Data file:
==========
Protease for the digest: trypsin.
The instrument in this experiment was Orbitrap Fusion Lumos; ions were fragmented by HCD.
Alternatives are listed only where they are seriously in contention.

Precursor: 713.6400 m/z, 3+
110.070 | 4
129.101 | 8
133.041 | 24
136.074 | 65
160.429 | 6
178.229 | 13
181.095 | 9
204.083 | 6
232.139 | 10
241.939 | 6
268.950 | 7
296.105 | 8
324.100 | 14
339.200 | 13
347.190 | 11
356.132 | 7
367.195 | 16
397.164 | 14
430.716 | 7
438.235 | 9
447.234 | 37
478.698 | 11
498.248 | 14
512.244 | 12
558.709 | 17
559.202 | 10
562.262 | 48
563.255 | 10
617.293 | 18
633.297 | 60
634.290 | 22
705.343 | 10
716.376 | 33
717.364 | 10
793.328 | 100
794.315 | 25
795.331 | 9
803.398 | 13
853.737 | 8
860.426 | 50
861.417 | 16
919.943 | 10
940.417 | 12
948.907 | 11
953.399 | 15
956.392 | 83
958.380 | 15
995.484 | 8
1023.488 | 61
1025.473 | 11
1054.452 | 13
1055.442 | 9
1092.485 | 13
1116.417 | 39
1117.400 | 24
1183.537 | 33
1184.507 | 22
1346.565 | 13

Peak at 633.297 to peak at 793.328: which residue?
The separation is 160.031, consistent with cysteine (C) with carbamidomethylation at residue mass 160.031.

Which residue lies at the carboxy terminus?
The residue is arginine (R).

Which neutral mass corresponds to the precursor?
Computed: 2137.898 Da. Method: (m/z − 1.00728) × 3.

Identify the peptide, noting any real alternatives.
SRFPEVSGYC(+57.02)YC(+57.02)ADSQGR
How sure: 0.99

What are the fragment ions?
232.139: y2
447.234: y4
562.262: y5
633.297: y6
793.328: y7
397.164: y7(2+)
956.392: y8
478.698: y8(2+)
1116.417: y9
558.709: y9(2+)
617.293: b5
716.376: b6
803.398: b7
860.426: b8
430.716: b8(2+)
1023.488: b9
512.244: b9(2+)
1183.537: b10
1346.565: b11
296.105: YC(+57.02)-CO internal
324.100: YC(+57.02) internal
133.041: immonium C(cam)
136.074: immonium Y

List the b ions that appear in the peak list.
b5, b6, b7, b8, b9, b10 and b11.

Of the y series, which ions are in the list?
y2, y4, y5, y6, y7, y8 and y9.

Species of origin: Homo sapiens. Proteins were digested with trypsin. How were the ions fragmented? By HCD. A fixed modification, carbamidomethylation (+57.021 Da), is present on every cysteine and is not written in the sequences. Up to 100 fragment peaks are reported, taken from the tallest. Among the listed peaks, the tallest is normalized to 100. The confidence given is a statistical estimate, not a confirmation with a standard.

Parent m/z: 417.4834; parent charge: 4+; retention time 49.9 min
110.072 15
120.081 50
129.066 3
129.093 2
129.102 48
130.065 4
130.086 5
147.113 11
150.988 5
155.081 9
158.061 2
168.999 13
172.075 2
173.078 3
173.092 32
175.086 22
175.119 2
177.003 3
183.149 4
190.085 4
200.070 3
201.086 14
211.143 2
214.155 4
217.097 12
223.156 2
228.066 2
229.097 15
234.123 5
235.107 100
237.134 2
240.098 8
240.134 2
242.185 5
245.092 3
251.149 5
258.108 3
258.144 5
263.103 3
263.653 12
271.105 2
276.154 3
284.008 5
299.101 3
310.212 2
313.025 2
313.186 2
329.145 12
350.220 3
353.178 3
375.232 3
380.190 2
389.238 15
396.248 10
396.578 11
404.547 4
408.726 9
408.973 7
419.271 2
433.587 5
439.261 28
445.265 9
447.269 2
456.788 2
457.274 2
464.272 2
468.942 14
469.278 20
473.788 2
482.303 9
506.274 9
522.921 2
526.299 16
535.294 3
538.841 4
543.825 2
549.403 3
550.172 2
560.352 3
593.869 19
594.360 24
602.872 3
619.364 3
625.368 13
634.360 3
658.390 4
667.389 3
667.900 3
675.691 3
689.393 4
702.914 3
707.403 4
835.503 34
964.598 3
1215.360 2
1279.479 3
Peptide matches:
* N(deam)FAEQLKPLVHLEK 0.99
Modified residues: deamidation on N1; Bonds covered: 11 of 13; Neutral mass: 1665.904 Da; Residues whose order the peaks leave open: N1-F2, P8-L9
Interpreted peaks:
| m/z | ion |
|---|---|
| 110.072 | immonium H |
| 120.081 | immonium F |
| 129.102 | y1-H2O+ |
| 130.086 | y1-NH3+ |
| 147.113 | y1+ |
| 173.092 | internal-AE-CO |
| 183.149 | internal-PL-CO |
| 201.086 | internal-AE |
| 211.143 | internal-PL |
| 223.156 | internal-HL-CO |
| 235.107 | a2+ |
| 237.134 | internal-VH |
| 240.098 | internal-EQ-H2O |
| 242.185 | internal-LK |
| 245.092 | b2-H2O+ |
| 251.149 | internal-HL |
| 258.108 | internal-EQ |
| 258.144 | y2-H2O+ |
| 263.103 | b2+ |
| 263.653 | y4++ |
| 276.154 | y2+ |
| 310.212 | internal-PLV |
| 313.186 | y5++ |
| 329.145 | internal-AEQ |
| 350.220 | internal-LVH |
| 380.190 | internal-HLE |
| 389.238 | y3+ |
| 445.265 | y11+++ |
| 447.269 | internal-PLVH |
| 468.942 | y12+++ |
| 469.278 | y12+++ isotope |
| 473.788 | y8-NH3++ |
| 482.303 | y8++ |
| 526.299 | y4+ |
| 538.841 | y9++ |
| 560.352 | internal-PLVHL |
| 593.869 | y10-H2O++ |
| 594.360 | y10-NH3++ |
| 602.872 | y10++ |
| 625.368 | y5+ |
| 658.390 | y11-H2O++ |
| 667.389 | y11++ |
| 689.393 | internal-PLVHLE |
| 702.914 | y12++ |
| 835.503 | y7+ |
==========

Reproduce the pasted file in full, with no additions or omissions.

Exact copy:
Protease for the digest: trypsin.
The instrument in this experiment was Orbitrap Fusion Lumos; ions were fragmented by HCD.
Alternatives are listed only where they are seriously in contention.

Precursor: 713.6400 m/z, 3+
110.070 | 4
129.101 | 8
133.041 | 24
136.074 | 65
160.429 | 6
178.229 | 13
181.095 | 9
204.083 | 6
232.139 | 10
241.939 | 6
268.950 | 7
296.105 | 8
324.100 | 14
339.200 | 13
347.190 | 11
356.132 | 7
367.195 | 16
397.164 | 14
430.716 | 7
438.235 | 9
447.234 | 37
478.698 | 11
498.248 | 14
512.244 | 12
558.709 | 17
559.202 | 10
562.262 | 48
563.255 | 10
617.293 | 18
633.297 | 60
634.290 | 22
705.343 | 10
716.376 | 33
717.364 | 10
793.328 | 100
794.315 | 25
795.331 | 9
803.398 | 13
853.737 | 8
860.426 | 50
861.417 | 16
919.943 | 10
940.417 | 12
948.907 | 11
953.399 | 15
956.392 | 83
958.380 | 15
995.484 | 8
1023.488 | 61
1025.473 | 11
1054.452 | 13
1055.442 | 9
1092.485 | 13
1116.417 | 39
1117.400 | 24
1183.537 | 33
1184.507 | 22
1346.565 | 13

Peak at 633.297 to peak at 793.328: which residue?
The separation is 160.031, consistent with cysteine (C) with carbamidomethylation at residue mass 160.031.

Which residue lies at the carboxy terminus?
The residue is arginine (R).

Which neutral mass corresponds to the precursor?
Computed: 2137.898 Da. Method: (m/z − 1.00728) × 3.

Identify the peptide, noting any real alternatives.
SRFPEVSGYC(+57.02)YC(+57.02)ADSQGR
How sure: 0.99

What are the fragment ions?
232.139: y2
447.234: y4
562.262: y5
633.297: y6
793.328: y7
397.164: y7(2+)
956.392: y8
478.698: y8(2+)
1116.417: y9
558.709: y9(2+)
617.293: b5
716.376: b6
803.398: b7
860.426: b8
430.716: b8(2+)
1023.488: b9
512.244: b9(2+)
1183.537: b10
1346.565: b11
296.105: YC(+57.02)-CO internal
324.100: YC(+57.02) internal
133.041: immonium C(cam)
136.074: immonium Y

List the b ions that appear in the peak list.
b5, b6, b7, b8, b9, b10 and b11.

Of the y series, which ions are in the list?
y2, y4, y5, y6, y7, y8 and y9.

Species of origin: Homo sapiens. Proteins were digested with trypsin. How were the ions fragmented? By HCD. A fixed modification, carbamidomethylation (+57.021 Da), is present on every cysteine and is not written in the sequences. Up to 100 fragment peaks are reported, taken from the tallest. Among the listed peaks, the tallest is normalized to 100. The confidence given is a statistical estimate, not a confirmation with a standard.

Parent m/z: 417.4834; parent charge: 4+; retention time 49.9 min
110.072 15
120.081 50
129.066 3
129.093 2
129.102 48
130.065 4
130.086 5
147.113 11
150.988 5
155.081 9
158.061 2
168.999 13
172.075 2
173.078 3
173.092 32
175.086 22
175.119 2
177.003 3
183.149 4
190.085 4
200.070 3
201.086 14
211.143 2
214.155 4
217.097 12
223.156 2
228.066 2
229.097 15
234.123 5
235.107 100
237.134 2
240.098 8
240.134 2
242.185 5
245.092 3
251.149 5
258.108 3
258.144 5
263.103 3
263.653 12
271.105 2
276.154 3
284.008 5
299.101 3
310.212 2
313.025 2
313.186 2
329.145 12
350.220 3
353.178 3
375.232 3
380.190 2
389.238 15
396.248 10
396.578 11
404.547 4
408.726 9
408.973 7
419.271 2
433.587 5
439.261 28
445.265 9
447.269 2
456.788 2
457.274 2
464.272 2
468.942 14
469.278 20
473.788 2
482.303 9
506.274 9
522.921 2
526.299 16
535.294 3
538.841 4
543.825 2
549.403 3
550.172 2
560.352 3
593.869 19
594.360 24
602.872 3
619.364 3
625.368 13
634.360 3
658.390 4
667.389 3
667.900 3
675.691 3
689.393 4
702.914 3
707.403 4
835.503 34
964.598 3
1215.360 2
1279.479 3
Peptide matches:
* N(deam)FAEQLKPLVHLEK 0.99
Modified residues: deamidation on N1; Bonds covered: 11 of 13; Neutral mass: 1665.904 Da; Residues whose order the peaks leave open: N1-F2, P8-L9
Interpreted peaks:
| m/z | ion |
|---|---|
| 110.072 | immonium H |
| 120.081 | immonium F |
| 129.102 | y1-H2O+ |
| 130.086 | y1-NH3+ |
| 147.113 | y1+ |
| 173.092 | internal-AE-CO |
| 183.149 | internal-PL-CO |
| 201.086 | internal-AE |
| 211.143 | internal-PL |
| 223.156 | internal-HL-CO |
| 235.107 | a2+ |
| 237.134 | internal-VH |
| 240.098 | internal-EQ-H2O |
| 242.185 | internal-LK |
| 245.092 | b2-H2O+ |
| 251.149 | internal-HL |
| 258.108 | internal-EQ |
| 258.144 | y2-H2O+ |
| 263.103 | b2+ |
| 263.653 | y4++ |
| 276.154 | y2+ |
| 310.212 | internal-PLV |
| 313.186 | y5++ |
| 329.145 | internal-AEQ |
| 350.220 | internal-LVH |
| 380.190 | internal-HLE |
| 389.238 | y3+ |
| 445.265 | y11+++ |
| 447.269 | internal-PLVH |
| 468.942 | y12+++ |
| 469.278 | y12+++ isotope |
| 473.788 | y8-NH3++ |
| 482.303 | y8++ |
| 526.299 | y4+ |
| 538.841 | y9++ |
| 560.352 | internal-PLVHL |
| 593.869 | y10-H2O++ |
| 594.360 | y10-NH3++ |
| 602.872 | y10++ |
| 625.368 | y5+ |
| 658.390 | y11-H2O++ |
| 667.389 | y11++ |
| 689.393 | internal-PLVHLE |
| 702.914 | y12++ |
| 835.503 | y7+ |